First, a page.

Australia’s Federal Court dismisses incumbent’s claim that mandated price cut would make it harder to recover costs.

Telstra this week lost its bid to overturn the Australian Competition and Consumer Commission (ACCC)’s mandated wholesale price cut, after the country’s Federal Court sided with the regulator.

The ACCC in June 2015 proposed a 9.6% cut in Telstra’s wholesale access prices, on the basis that end users should not have to shoulder the cost of customers switching to services offered by NBN, Australia’s nationwide wholesale broadband network. Following a consultation period, the ACCC in October of that year made a final decision to impose a 9.4% reduction.

The price cut was due to apply from 1 November 2015 until 30 June 2019.

Unsurprisingly, the decision did not find favour with Telstra, which argued that the migration of end users to the NBN was eroding the scale efficiencies of providing copper-based broadband. Far from lowering wholesale prices, Telstra wanted to raise them, so it would have greater certainty that it could recover its costs.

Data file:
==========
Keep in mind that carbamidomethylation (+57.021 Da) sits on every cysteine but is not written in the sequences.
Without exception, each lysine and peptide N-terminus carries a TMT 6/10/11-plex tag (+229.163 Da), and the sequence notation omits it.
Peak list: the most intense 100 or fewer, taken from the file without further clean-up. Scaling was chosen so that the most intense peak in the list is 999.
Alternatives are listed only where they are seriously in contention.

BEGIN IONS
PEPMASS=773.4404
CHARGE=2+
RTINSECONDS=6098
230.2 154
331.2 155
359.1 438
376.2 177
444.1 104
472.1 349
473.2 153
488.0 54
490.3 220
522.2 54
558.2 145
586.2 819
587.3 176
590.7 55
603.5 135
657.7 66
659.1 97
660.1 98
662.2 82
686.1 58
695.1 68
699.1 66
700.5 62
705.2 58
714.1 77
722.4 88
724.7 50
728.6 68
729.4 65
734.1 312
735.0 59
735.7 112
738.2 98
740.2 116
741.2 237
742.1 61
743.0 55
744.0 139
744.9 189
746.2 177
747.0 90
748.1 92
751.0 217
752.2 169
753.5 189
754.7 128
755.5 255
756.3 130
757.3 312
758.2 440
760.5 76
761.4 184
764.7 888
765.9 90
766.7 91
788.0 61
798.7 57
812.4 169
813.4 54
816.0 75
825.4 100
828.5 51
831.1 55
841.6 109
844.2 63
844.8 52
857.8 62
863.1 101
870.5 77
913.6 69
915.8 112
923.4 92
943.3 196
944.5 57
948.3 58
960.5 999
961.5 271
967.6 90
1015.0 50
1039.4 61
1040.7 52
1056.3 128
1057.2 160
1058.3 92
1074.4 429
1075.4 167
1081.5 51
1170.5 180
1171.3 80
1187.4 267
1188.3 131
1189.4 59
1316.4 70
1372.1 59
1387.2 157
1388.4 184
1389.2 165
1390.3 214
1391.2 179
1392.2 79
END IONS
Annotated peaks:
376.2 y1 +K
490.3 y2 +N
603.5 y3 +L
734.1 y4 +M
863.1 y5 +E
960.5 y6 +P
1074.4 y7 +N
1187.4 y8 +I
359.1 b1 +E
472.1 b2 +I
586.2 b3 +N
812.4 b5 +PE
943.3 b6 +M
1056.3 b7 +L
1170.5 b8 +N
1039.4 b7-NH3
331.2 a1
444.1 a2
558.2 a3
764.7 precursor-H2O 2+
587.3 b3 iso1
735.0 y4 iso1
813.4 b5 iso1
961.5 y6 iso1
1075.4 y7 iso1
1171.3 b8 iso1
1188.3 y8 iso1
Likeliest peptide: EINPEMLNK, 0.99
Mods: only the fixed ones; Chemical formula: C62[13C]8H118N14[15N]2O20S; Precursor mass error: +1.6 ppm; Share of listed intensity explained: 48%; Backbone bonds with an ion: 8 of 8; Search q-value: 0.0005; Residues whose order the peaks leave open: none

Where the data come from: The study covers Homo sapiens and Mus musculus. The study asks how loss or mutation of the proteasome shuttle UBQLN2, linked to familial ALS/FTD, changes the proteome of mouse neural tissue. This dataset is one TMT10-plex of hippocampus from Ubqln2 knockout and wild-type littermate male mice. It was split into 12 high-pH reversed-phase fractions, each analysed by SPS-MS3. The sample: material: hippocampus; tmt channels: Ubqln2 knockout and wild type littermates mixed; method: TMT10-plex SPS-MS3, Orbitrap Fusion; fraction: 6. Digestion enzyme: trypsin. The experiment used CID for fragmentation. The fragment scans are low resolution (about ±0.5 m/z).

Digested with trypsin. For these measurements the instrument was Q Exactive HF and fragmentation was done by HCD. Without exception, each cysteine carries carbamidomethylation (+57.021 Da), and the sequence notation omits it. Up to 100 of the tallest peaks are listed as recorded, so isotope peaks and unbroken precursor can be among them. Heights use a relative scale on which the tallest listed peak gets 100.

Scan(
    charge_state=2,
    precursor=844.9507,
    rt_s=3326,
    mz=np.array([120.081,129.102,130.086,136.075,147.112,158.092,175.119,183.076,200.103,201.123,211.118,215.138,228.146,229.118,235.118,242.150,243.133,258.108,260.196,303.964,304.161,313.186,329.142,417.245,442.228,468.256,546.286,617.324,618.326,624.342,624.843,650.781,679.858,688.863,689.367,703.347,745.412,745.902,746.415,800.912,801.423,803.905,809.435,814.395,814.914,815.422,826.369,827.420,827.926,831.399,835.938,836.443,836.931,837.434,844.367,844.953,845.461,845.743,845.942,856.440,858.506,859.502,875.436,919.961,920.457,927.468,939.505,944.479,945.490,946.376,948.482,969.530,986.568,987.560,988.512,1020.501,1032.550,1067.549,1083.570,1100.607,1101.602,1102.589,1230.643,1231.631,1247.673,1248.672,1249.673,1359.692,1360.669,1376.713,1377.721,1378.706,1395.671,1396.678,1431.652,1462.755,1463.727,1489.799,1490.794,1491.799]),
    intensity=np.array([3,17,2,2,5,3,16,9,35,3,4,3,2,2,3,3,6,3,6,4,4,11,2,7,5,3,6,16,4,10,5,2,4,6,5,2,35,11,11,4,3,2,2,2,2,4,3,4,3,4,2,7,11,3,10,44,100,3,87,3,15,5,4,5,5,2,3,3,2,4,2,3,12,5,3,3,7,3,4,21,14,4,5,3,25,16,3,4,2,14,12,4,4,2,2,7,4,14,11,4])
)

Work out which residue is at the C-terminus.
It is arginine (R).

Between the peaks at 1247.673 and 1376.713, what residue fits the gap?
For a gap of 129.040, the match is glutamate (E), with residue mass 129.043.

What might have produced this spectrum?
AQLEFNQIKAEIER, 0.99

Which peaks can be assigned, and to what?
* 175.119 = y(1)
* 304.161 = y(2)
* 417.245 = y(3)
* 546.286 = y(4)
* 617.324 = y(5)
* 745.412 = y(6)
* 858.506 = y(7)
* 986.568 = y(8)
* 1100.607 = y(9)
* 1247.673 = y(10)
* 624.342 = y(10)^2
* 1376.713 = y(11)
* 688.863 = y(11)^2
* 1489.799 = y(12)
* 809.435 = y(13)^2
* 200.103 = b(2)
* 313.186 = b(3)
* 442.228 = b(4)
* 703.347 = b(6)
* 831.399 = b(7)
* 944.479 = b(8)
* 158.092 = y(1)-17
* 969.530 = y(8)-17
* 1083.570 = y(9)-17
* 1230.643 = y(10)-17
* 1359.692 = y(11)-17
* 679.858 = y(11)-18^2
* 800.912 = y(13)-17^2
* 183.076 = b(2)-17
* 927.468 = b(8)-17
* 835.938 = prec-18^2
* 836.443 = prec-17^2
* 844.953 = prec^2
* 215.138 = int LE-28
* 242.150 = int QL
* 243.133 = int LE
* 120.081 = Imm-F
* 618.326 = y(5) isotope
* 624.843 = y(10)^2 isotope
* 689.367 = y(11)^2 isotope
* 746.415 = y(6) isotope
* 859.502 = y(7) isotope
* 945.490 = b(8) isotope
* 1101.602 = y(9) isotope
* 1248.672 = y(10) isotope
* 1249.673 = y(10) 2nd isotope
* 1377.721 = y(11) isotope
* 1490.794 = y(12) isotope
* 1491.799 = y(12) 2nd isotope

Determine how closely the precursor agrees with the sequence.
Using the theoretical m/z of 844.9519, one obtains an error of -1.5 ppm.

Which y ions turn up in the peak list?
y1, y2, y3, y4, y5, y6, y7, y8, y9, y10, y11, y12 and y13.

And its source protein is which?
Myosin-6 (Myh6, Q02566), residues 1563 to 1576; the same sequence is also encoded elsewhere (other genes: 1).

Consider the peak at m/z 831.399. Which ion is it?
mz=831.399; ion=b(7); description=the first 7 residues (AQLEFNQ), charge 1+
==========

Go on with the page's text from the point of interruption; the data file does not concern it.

It opted to take the ACCC to court in November 2015.

On Tuesday, the Federal Court dismissed Telstra’s grounds for review. According to the Sydney Morning Herald, Justice Lindsay Foster found that Telstra failed to prove that the ACCC was wrong to take the action that it took, and ordered the operator to pay the ACCC’s costs.

Telstra is also receiving payments in return for transferring ownership of its copper network to the NBN.

"The court has recognised that ACCC decisions involve evaluating a range of competing factors, and that our role as the regulator is to consider all relevant information to arrive at an outcome that will promote the long-term interests of end-users," said ACCC chairman Rod Sims, in a statement.

"The remaining users of Telstra’s network shouldn’t pay higher costs due to a shrinking customer base on the copper network as others migrate to the NBN," he said.

Telstra was disappointed by the ruling.

"We will review the court’s decision in more detail before considering any further options we may have," a spokesman for the telco said, in the Sydney Morning Herald report.